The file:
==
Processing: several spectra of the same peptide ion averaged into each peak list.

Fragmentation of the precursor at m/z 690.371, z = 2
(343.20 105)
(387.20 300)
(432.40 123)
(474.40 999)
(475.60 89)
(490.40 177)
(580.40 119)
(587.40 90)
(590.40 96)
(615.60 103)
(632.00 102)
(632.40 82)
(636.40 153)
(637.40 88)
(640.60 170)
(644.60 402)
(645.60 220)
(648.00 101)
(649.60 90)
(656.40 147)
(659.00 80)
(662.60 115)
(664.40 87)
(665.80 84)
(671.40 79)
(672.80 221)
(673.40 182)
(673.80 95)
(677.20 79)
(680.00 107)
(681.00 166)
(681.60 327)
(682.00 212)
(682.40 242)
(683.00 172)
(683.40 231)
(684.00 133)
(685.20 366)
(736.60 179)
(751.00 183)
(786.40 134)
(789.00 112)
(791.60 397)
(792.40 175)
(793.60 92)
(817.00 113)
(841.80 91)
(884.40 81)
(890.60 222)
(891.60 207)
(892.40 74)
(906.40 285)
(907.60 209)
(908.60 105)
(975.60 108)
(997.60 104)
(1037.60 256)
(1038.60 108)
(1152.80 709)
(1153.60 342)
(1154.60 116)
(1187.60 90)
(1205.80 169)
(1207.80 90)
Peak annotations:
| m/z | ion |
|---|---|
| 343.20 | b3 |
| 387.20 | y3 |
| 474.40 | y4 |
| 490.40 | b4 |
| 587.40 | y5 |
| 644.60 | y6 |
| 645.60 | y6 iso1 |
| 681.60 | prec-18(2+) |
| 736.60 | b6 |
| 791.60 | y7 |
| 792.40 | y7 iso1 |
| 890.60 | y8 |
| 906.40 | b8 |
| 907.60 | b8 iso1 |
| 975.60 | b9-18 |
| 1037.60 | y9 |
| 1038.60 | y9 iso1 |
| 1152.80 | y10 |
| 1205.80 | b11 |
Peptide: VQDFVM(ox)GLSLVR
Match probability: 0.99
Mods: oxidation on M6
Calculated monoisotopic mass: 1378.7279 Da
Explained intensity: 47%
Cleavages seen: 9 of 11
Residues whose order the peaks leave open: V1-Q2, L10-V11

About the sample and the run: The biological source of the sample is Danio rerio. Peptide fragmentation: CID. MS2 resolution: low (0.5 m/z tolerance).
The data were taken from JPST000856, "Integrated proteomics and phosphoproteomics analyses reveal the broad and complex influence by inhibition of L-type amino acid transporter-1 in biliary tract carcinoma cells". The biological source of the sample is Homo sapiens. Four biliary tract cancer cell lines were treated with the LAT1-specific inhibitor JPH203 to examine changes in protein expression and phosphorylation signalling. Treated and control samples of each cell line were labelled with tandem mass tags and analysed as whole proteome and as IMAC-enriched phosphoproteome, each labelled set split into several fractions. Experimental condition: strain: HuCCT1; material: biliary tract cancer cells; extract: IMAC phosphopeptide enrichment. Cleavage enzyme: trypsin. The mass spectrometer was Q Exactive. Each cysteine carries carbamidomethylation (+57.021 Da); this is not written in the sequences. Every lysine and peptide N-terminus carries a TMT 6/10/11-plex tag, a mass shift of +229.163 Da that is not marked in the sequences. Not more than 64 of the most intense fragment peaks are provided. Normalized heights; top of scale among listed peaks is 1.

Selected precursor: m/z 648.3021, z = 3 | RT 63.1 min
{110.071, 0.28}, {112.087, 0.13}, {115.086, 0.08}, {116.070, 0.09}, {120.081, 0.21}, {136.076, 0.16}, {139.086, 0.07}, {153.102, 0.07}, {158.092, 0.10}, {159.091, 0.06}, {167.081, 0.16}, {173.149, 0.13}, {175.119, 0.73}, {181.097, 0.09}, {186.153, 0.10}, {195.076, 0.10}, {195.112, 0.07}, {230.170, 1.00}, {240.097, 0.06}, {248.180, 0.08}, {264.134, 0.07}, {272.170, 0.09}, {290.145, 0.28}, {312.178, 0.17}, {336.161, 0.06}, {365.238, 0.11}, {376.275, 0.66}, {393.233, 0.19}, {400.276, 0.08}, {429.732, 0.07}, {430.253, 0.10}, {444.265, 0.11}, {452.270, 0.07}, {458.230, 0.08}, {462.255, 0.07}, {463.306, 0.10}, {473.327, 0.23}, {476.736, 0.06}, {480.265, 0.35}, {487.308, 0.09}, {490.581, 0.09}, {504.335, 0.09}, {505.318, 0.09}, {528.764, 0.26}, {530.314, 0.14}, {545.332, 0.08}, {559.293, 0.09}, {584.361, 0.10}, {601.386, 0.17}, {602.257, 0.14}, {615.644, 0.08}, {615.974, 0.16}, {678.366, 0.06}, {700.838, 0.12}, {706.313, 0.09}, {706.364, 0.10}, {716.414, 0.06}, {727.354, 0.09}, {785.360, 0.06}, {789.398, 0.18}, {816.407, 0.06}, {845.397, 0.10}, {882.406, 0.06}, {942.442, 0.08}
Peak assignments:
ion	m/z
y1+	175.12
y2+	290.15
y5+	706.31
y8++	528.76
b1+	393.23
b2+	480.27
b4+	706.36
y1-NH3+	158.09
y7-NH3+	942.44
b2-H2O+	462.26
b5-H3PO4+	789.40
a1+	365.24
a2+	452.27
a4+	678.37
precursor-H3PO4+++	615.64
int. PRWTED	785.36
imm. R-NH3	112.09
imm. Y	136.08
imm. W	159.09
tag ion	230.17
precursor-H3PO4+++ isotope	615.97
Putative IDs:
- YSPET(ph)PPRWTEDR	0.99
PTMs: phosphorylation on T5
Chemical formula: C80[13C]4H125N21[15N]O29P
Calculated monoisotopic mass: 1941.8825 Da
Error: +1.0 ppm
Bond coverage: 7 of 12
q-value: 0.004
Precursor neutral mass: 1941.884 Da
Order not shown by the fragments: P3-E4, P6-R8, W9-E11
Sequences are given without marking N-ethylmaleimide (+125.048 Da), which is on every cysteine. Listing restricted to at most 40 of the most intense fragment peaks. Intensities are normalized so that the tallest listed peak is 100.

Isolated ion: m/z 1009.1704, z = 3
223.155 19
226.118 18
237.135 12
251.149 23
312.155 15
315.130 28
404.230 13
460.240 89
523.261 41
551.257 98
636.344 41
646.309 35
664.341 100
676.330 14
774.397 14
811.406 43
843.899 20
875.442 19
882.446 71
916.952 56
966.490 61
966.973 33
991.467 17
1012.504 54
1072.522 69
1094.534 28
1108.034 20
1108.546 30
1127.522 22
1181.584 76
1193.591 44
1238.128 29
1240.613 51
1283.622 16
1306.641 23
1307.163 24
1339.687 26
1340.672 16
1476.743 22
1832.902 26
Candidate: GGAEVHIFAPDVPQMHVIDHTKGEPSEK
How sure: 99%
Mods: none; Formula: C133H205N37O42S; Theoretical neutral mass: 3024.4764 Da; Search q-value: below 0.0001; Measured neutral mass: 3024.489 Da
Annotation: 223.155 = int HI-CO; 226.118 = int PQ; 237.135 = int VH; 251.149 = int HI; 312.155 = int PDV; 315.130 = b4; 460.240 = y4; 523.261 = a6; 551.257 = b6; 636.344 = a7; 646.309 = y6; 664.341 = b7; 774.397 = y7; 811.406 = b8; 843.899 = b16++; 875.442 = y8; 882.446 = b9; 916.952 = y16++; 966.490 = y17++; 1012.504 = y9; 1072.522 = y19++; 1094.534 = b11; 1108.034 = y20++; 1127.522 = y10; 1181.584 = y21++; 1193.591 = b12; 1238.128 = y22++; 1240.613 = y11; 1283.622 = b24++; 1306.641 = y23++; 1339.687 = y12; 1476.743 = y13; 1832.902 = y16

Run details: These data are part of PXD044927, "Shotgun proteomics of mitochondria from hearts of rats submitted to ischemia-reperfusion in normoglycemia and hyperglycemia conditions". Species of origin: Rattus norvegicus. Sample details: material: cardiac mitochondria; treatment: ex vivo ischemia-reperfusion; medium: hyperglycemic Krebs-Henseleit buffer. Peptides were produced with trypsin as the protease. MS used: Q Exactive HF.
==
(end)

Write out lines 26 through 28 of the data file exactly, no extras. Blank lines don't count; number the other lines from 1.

(665.80 84)
(671.40 79)
(672.80 221)